Poland profile - Leaders
President: Andrzej Duda
Andrzej Duda of the conservative, Eurosceptic Law and Justice Party, scored a surprise win in the 2015 election, beating the incumbent Bronislaw Komorowski of the centrist Civic Platform in the closest presidential contest in Poland's history.
Political observers attributed his victory to public dissatisfaction with Civic Platform's failure to boost employment and wages in line with continuing economic growth, and with a rise in the retirement age.
This dissatisfaction also saw Law and Justice win parliamentary elections in October with the first single-party overall majority in Poland's history as a democracy.
Born in 1972 and a law lecturer by profession, Mr Duda has been active in conservative politics since the early 2000s, rising to work in the Presidential Chancellery under Lech Kaczynski in 2008-2010.
He served in parliament in 2011-2014, winning praise for his bipartisan approach in the often highly-charged world of Polish politics, and was later elected to the European Parliament.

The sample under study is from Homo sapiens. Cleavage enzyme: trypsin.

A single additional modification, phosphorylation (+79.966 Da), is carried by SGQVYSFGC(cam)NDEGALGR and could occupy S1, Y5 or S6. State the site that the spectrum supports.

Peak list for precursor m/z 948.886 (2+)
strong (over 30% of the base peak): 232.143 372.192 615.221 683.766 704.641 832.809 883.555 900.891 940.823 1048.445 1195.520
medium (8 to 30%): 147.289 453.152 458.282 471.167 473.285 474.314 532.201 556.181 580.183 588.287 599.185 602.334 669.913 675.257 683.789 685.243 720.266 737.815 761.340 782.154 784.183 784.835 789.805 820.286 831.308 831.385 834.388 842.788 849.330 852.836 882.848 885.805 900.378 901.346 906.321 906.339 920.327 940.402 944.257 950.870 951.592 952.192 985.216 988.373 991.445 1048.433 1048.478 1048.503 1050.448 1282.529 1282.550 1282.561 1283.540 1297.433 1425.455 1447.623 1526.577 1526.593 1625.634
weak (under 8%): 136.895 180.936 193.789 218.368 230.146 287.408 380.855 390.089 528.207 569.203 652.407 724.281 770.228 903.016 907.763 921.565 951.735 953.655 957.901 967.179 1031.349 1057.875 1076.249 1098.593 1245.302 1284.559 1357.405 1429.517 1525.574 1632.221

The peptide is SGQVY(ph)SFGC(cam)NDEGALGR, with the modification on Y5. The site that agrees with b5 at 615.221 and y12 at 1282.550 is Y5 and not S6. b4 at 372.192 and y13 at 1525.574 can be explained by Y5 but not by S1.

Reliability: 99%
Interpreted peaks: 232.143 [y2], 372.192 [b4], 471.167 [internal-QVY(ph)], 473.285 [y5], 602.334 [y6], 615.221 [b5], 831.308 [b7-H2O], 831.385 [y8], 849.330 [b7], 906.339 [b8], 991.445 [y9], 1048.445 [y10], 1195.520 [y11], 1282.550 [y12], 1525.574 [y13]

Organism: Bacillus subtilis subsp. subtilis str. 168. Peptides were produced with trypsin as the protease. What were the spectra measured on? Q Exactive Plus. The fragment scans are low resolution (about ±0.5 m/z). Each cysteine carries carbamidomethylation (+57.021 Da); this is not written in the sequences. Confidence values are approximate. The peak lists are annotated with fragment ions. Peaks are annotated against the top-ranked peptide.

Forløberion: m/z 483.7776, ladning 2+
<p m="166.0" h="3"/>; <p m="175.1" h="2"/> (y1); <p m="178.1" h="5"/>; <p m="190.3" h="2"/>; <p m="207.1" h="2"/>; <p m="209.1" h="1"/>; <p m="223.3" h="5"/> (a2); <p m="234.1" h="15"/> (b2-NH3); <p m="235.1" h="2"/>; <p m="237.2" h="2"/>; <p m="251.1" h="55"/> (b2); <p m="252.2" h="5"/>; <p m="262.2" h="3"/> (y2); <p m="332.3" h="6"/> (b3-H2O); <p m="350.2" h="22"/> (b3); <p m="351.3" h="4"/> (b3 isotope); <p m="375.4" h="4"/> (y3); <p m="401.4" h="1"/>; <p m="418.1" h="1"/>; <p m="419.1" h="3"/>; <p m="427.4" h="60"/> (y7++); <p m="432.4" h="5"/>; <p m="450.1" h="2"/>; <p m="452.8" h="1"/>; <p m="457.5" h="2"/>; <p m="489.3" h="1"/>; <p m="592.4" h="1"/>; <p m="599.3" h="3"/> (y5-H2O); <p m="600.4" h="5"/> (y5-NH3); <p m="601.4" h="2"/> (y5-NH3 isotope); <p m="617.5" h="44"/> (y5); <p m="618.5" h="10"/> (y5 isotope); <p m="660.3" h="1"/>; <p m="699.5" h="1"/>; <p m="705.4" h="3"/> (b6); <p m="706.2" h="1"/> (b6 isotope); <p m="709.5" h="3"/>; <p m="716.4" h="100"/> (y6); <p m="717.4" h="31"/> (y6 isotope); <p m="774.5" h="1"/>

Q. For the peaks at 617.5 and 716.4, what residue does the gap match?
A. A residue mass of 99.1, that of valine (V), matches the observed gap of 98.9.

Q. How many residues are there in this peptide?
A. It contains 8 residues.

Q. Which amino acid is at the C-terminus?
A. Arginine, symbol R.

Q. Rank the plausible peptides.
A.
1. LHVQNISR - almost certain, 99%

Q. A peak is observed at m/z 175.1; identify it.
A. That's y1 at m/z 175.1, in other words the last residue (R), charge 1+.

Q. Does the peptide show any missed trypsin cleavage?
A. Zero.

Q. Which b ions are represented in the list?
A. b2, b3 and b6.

Prime Minister: Beata Szydlo
Beata Szydlo of the conservative Law and Justice party became prime minister in November 2015, following the party's general election victory.
A coal-miner's daughter, she owes her success in large part to party leader Jaroslaw Kaczynski, whose pro-welfare and anti-migrant strategy secured October's poll win.
Mr Kaczynski handpicked Ms Szydlo, 52, as his candidate for the premiership after she ran a smooth presidential campaign that got Andrzej Duda elected.
Like Mr Kaczynski, Ms Szydlo stresses the importance of traditional Roman Catholic family values and the need to help the many who feel they have not benefited from Poland's impressive economic growth during the past two decades. But her tone is more measured than that of her combative party leader.
Beata Szydlo was born and raised near the southern coal-mining town of Brzeszcze. She became the youngest mayor in Malopolska Province at the age of 35, and later joined Law and Justice, where she rose to become a deputy leader.